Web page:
Who is involved in this project? 

We have around 20 volunteers on the ground who check in on the pantries on a daily basis. As of January 2023, we now have an Executive Committee made up of approximately 15 individuals - their roles include such things as accounting, communications/promotions, fundraising and more. 

What safety precautions have been considered in the use of these pantries? 

Safety is paramount in these pantries, a number of considerations have been made including, but not limited to:

  • Having the posts of the pantries professionally installed, by Town Staff 

  • Having the pantries built by a professional carpenter, built using approved and drafted specs 

  • Having the doors of the pantries be made of plexiglass rather than traditional glass 

  • The organizer received their Canadian Institute of Food Safety ‘Food Handler Certificate’ (September 2022), after going through a training series

    • The Canadian Institute of Food Safety’s official Food Handler Certification Course meets Canada’s legal requirements for food safety training. It is: 

      • nationally recognized

      • accepted by Health Inspectors

      • food safety audit compliant

  • Have a volunteer force checking in on each of the three pantries on a consistent basic, to see that they are in good shape, remove inappropriate items, etc.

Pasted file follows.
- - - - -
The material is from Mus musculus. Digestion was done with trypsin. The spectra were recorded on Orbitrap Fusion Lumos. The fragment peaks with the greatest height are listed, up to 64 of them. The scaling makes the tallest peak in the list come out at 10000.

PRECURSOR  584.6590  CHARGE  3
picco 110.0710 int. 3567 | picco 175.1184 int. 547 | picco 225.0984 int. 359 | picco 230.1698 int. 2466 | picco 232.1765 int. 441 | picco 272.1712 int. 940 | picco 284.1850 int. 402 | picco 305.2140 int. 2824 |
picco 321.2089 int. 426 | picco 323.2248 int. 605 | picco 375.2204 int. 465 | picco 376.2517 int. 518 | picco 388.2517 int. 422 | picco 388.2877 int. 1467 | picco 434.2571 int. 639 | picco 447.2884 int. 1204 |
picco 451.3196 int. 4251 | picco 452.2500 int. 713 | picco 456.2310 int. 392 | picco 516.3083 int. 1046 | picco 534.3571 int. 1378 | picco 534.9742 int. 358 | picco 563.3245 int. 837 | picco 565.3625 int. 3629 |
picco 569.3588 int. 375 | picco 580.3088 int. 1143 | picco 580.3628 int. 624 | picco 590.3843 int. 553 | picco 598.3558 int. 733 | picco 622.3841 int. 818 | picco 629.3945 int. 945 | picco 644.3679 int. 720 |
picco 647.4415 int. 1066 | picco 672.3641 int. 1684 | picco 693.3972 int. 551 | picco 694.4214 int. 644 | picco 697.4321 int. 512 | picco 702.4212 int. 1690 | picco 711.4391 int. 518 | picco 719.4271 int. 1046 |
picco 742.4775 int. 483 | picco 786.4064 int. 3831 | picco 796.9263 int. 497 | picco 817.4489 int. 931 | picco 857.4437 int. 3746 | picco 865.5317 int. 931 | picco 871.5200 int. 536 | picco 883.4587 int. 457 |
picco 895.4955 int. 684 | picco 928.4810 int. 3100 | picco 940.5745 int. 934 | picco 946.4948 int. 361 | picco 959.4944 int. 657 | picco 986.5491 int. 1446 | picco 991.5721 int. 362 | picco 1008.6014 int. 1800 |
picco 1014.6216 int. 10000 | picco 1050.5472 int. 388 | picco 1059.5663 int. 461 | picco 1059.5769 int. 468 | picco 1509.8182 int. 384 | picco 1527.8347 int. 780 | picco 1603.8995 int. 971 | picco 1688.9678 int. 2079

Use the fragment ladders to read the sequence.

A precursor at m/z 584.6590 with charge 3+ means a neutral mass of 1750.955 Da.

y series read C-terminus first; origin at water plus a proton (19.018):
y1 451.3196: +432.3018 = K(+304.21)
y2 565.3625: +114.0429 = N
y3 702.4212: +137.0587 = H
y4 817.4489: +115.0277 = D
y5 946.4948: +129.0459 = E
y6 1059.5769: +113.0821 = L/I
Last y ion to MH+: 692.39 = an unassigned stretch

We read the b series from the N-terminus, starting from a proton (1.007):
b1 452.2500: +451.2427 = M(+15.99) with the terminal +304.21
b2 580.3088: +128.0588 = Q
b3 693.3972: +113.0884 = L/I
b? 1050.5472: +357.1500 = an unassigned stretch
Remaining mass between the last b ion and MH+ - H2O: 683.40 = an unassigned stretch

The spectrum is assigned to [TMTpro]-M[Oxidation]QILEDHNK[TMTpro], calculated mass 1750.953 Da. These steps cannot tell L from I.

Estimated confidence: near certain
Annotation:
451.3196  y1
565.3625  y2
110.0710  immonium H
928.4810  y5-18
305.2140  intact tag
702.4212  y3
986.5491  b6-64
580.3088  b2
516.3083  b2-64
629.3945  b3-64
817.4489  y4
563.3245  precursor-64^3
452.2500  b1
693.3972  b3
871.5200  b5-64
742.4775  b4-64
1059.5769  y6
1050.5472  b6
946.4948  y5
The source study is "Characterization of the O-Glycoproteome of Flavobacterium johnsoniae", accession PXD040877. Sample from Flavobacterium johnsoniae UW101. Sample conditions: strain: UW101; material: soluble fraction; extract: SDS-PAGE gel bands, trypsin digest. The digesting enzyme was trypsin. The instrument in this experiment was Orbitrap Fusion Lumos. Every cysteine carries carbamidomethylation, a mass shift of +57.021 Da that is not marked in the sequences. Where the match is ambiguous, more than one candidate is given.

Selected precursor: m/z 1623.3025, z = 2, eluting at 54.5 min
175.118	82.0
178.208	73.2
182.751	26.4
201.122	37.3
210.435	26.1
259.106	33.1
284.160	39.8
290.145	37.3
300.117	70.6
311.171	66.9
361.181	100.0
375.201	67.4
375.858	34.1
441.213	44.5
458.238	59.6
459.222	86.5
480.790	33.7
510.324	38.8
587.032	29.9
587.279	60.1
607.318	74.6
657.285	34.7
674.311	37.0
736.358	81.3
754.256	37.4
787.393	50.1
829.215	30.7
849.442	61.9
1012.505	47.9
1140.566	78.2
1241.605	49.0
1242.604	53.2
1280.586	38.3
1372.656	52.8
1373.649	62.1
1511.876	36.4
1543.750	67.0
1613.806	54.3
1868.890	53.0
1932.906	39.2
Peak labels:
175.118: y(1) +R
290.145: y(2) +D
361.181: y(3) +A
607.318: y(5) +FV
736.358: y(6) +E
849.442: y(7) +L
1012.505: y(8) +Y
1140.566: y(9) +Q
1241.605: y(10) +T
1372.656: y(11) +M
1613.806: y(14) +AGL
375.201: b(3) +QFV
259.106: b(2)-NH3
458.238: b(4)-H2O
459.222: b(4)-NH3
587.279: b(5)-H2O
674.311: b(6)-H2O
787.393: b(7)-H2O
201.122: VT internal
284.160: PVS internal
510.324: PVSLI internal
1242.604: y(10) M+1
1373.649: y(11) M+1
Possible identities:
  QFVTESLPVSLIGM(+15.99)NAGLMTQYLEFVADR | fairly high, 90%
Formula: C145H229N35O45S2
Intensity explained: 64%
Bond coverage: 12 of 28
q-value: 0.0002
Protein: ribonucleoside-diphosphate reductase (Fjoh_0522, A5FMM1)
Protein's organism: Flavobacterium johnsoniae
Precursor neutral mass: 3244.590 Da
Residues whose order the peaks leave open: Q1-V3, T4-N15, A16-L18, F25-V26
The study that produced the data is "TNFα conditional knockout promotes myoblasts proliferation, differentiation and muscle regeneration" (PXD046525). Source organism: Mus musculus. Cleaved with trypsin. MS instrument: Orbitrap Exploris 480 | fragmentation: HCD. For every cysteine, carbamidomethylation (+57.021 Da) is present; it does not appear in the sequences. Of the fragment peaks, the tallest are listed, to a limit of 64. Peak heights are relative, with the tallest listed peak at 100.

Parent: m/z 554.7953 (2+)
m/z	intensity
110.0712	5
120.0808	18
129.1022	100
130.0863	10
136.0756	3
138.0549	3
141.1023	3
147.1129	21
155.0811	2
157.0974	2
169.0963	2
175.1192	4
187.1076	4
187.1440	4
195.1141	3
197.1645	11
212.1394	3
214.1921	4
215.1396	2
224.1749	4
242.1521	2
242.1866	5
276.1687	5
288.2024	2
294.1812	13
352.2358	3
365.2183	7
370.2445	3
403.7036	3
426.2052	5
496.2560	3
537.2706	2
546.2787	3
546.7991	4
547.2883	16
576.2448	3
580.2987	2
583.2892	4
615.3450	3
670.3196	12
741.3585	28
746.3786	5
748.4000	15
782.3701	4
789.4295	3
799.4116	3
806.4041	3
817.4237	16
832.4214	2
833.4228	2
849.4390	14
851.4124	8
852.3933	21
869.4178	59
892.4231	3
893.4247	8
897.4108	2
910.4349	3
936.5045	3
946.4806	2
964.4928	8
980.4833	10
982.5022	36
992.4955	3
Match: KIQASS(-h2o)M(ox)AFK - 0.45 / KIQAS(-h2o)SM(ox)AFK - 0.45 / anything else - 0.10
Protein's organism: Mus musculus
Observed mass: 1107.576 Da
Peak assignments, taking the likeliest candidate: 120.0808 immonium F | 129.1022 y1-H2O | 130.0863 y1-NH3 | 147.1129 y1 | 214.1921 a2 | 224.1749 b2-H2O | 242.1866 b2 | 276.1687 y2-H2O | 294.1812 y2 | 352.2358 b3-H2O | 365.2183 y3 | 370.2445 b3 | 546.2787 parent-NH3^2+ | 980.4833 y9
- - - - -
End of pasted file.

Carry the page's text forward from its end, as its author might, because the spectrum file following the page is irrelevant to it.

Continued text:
• This website clearly outlines what items will and will not be accepted

  • The doors of the pantries also have a list of what items will and will not be accepted and indicate that for those taking from them to not take any items which do not meet the requirements 

  • Postcards going out to each home in Goderich which explain how to use the pantries and to check the expiry dates on any items being using/consuming them 

  • The pantries themselves will each have a sign affixed to them with our DISCLAIMER (DISCLAIMER: Items in the Goderich Free Little Pantries have been anonymously donated. Goderich Free Little Pantry, property owners, donors, volunteers and organizers associated with the project assume no liability and make no warranty of the contents or quality of the items placed within them. Partake at your own risk.)

  • A lawyer was consulted during this process and was made aware of all of the precautions being taken

  • The Donation of Food Act, 1994, S.O. 1994, c. 19 speaks more to the use/legalities of donated food

How will you prevent young children from accessing these pantries? 

The pantries are not located in areas where young children are typically present without a guardian. The pantries will be situated at a height that will not allow for very young children to be able to access them, but still low enough that someone using an assistive device will still be able to access them (i.e. in the case of an individual using a wheelchair). We will also create signage within the pantries that asks that nut-based products be placed on the highest shelves. 

How will you prevent animals from accessing these pantries? 

These pantries are to only contain packaged non-perishable food items. There will be magnetic closures installed on the pantries, to prevent the doors from easily being able to be opened. *A magnetic closure versus a lock afford accessibility to members of our community who do not have the ability/dexterity to open small locks. 

I have further questions 

Please don't hesitate to reach out to us at